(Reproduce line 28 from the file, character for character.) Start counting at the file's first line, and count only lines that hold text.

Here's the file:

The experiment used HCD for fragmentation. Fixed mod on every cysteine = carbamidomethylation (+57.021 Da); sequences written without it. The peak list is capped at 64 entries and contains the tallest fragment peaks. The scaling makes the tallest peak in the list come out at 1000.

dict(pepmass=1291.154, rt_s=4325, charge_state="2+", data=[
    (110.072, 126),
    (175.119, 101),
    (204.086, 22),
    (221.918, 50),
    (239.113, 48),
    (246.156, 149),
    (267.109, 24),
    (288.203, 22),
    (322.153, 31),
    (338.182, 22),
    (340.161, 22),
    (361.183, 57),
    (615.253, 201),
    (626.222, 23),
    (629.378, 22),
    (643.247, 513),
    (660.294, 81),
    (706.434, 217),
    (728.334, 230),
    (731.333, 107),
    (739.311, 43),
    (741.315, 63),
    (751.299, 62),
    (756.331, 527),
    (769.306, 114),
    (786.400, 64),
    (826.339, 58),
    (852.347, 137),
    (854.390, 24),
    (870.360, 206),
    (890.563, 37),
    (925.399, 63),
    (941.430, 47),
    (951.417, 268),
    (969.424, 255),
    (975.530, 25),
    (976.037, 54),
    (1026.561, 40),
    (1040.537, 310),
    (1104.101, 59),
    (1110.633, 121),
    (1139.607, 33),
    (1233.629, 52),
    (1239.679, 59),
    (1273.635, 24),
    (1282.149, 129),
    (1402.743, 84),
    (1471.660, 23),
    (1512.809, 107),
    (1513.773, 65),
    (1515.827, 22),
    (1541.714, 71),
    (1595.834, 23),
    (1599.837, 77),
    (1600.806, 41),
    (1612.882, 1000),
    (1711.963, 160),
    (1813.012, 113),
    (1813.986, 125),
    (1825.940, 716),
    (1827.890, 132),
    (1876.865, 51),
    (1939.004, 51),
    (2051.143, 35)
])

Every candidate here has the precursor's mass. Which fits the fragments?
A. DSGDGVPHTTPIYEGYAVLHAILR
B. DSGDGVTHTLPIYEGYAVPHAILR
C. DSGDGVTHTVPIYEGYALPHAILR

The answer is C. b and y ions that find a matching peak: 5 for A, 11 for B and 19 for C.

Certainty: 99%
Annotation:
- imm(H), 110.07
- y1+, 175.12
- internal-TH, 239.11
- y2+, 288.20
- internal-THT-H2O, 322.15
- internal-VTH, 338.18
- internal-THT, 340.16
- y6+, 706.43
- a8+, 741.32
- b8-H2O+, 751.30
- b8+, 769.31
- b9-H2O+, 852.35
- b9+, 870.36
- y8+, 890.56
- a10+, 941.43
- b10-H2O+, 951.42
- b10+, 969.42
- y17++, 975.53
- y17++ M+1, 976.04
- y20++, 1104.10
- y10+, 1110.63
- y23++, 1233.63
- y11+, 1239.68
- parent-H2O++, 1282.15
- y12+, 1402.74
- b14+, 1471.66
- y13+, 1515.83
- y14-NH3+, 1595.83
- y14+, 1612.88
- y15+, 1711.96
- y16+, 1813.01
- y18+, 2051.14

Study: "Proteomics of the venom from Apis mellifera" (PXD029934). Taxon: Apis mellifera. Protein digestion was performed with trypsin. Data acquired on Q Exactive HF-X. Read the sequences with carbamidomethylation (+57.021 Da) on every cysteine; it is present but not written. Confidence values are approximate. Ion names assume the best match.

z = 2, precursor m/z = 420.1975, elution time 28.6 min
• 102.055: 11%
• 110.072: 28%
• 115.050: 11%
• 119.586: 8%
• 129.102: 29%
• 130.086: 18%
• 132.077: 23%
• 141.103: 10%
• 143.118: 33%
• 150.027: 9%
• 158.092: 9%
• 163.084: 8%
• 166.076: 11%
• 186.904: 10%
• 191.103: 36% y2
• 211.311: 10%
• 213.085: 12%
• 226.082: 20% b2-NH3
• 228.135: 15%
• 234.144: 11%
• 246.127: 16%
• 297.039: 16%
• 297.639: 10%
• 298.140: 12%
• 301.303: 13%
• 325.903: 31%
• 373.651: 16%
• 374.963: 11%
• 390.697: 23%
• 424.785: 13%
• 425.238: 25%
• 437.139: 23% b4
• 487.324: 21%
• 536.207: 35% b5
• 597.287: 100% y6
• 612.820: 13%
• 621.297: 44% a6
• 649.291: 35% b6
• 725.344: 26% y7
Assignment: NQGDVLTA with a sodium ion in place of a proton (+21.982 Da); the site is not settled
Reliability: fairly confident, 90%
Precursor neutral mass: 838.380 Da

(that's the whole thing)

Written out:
    (786.400, 64),